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What is the G7 still exporting to Russia? 

When the Group of Seven (G7) meets in two weeks in Hiroshima, it will be focused on how to further ratchet up economic pressure on Russia. G7 members still export around $4.7 billion a month to Russia, about 43 percent of what they did prior to the invasion of Ukraine. The US wants to go further and has proposed replacing the existing sector-by-sector sanctions regime with a total export ban (with exemptions for food and medical products). If implemented as proposed, it would prohibit two-thirds of the G7’s current exports to Russia.

It will not be easy. After 15 months of conflict, the G7 have implemented nearly all the economic measures against Russia that garnered consensus within the group. The options they have left will be increasingly contentious and will impose higher costs on the G7 countries’ domestic economies. To understand how the debate over a total export ban will play out, it’s important to start with an analysis of what G7 economies still export to Russia.

The G7’s remaining exports to Russia

Since Russia’s invasion of Ukraine last year, the G7 has implemented the largest sanctions and export controls regime ever imposed on a major economy. Exports from the G7 to Russia have fallen by around $5.7 billion a month from the pre-invasion average, resulting in a 57 percent decline in overall exports. This has led to a substantial slowdown in trade of critical goods such as machinery and mechanical appliances (64.6 percent decline in exports), cars and trucks (77.4 percent decline in exports) and electrical machinery (78.7 percent decline in exports). Aircraft exports have been especially impacted following sweeping sanctions and controls placed on products used by the aviation and space industry with G7 exports declining some 98.6 percent and cutting off an estimated $4.03B in exports.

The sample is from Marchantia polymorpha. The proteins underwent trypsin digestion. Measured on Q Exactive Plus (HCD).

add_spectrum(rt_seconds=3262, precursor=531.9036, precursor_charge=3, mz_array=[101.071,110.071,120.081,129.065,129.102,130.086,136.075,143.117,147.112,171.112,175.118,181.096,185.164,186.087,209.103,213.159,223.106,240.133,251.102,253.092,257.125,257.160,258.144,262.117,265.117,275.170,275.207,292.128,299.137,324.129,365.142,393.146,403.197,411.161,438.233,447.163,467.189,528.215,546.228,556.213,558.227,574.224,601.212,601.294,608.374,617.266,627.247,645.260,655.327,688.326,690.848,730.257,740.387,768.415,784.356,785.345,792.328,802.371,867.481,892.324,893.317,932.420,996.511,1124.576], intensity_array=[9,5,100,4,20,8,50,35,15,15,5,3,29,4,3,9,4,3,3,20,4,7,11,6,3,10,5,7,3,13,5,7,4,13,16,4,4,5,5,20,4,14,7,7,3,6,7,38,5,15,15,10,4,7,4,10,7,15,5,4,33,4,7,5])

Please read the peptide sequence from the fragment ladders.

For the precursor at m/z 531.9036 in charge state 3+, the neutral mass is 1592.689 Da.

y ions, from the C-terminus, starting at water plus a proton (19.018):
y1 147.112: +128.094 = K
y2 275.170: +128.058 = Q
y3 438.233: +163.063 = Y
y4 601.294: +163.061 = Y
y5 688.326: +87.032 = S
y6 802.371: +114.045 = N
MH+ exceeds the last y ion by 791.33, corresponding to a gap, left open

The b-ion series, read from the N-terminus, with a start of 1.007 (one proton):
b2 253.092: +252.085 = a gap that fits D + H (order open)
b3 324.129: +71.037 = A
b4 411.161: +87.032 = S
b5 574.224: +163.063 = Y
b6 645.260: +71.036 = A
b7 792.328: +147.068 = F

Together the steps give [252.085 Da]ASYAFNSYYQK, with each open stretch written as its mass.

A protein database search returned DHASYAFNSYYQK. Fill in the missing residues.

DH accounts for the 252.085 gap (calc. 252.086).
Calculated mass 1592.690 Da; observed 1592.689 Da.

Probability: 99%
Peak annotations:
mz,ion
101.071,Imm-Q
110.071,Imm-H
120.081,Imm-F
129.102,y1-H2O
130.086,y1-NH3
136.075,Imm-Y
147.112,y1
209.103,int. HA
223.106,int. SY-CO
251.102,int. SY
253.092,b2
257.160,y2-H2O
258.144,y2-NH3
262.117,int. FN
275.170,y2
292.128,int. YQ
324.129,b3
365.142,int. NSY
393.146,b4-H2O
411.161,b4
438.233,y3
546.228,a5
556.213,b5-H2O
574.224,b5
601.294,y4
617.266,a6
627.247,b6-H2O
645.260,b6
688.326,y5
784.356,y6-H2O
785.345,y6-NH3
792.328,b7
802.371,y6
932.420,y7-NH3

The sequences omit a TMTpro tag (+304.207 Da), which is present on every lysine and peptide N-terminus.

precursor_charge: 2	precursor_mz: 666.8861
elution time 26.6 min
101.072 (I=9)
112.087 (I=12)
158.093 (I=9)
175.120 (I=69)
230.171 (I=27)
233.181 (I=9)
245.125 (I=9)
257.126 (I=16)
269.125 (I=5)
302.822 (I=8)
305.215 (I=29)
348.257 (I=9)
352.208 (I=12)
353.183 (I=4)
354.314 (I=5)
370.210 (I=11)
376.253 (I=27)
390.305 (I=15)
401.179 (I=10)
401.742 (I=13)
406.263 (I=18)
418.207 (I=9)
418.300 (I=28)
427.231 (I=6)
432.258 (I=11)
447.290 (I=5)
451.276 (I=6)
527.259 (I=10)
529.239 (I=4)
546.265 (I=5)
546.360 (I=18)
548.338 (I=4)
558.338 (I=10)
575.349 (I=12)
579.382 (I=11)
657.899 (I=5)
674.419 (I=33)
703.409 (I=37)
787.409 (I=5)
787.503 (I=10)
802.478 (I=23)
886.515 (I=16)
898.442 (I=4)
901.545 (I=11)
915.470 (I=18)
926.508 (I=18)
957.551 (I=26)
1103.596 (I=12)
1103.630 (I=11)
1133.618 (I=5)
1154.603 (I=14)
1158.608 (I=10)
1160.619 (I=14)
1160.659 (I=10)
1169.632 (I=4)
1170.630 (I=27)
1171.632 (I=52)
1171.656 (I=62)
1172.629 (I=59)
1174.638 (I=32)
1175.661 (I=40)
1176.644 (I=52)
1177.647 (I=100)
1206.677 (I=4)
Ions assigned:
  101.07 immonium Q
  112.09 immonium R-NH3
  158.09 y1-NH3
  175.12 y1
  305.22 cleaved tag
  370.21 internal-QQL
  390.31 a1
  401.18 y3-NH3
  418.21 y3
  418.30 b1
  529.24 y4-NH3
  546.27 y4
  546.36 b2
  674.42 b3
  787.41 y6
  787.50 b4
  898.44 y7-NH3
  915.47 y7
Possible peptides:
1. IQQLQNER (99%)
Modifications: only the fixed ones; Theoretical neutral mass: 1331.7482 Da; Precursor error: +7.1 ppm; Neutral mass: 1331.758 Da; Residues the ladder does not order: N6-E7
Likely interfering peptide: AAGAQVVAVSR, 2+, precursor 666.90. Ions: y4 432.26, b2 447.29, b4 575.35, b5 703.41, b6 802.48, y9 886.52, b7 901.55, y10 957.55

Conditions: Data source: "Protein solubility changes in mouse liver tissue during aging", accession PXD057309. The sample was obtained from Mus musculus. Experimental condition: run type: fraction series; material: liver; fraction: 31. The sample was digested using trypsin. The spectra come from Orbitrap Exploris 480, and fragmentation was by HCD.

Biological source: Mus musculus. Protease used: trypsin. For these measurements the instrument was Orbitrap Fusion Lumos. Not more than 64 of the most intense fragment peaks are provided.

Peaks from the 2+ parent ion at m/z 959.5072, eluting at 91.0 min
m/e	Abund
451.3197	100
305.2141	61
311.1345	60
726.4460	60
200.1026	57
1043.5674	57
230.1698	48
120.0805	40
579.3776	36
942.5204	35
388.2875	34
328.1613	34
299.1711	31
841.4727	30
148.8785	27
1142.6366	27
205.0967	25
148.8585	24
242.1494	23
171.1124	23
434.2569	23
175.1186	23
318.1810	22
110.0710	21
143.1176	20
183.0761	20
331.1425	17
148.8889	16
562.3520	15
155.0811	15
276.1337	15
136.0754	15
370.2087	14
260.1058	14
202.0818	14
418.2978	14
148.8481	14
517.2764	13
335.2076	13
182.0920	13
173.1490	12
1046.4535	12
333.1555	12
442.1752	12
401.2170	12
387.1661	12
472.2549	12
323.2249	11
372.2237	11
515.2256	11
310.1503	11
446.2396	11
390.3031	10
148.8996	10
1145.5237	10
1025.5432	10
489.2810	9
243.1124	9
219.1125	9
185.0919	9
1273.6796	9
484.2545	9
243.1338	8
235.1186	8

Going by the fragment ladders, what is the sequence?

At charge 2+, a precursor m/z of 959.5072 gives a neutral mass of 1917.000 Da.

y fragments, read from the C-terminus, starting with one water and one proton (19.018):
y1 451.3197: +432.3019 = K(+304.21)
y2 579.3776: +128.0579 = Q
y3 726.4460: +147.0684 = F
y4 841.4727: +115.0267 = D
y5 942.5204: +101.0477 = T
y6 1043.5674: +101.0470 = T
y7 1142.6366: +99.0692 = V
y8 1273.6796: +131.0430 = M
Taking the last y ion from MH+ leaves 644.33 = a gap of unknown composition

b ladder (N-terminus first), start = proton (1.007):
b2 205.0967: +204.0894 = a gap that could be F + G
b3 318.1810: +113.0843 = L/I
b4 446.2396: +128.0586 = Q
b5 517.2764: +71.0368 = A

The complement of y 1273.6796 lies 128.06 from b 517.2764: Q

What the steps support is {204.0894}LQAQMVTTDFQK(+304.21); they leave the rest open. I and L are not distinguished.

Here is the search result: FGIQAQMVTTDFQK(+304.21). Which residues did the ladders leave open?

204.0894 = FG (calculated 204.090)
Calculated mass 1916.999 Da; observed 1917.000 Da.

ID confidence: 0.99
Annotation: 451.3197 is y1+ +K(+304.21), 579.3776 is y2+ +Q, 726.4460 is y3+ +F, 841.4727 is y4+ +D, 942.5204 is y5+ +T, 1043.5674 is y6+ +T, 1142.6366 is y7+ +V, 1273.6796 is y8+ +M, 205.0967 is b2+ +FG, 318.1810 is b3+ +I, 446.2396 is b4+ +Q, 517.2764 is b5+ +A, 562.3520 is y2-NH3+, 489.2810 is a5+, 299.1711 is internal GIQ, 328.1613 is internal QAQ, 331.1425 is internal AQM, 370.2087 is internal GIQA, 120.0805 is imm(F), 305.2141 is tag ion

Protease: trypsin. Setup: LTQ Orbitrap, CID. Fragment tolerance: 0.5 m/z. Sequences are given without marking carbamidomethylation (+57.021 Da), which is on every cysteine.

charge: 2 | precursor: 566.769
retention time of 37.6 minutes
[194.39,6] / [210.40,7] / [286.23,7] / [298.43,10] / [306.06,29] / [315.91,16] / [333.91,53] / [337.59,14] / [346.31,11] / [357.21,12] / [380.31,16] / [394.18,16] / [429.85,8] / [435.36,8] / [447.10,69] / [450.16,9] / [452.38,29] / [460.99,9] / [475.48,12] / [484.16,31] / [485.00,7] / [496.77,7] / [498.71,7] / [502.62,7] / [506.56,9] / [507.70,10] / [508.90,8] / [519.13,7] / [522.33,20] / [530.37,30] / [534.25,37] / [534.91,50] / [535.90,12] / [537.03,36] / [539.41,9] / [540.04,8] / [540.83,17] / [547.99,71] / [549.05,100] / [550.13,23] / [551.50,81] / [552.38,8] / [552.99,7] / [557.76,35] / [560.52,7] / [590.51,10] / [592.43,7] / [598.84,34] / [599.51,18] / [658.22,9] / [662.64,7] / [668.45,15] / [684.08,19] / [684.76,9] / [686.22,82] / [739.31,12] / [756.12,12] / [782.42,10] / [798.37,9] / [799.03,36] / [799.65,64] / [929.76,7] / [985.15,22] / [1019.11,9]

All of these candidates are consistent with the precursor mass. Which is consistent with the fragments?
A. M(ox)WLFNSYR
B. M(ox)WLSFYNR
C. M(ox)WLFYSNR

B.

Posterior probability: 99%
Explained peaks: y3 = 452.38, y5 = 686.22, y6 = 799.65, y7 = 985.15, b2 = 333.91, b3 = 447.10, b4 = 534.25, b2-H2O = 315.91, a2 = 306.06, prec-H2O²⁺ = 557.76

However, G7 members, led by the EU, continue to export around $4.7 billion a month to Russia. The biggest export categories since March 2022 are pharmaceuticals, machinery, food, and chemicals. 

The economic impact of an export ban

From March 2022 to Dec 2022, G7 goods exports totaled around $46.8 billion. US officials hope to change this. Frustrated with the existing regime, which Washington views as too porous and which allows Moscow to continue to import western technology, the US has proposed a total export ban with exemptions primarily for food and medical products. If implemented as proposed, such a restriction could further reduce G7 exports to Russia by roughly 67 percent to just $1.5B a month.

For the US, the trade-offs of an export ban are minimal. The $80 million in monthly goods exports it continues to provide Russia are a rounding error for Washington. However, for the EU and Japan, which respectively account for 89 percent and 7 percent of remaining G7 exports to Russia, such an ask may be a step too far. Both governments signaling such a proposal “may not be realistic.”  

For many countries in the EU, Russia remains a non-trivial export market. Eight of the EU’s 27 member states still send more than 1 percent of their overall exports to Russia with Latvia and Lithuania notably still sending 9.7 percent and 5.7 percent of their respective monthly exports to Russia. While Russia may be a much smaller overall market, large European countries such as Germany, Italy, and the Netherlands export hundreds of millions of dollars worth of goods to the nation. After 10 rounds of sanctions, G7 policy makers have covered all militarily strategic sectors. What remains are more benign and eclectic trade flows such as German chocolate exports or Spanish perfumes.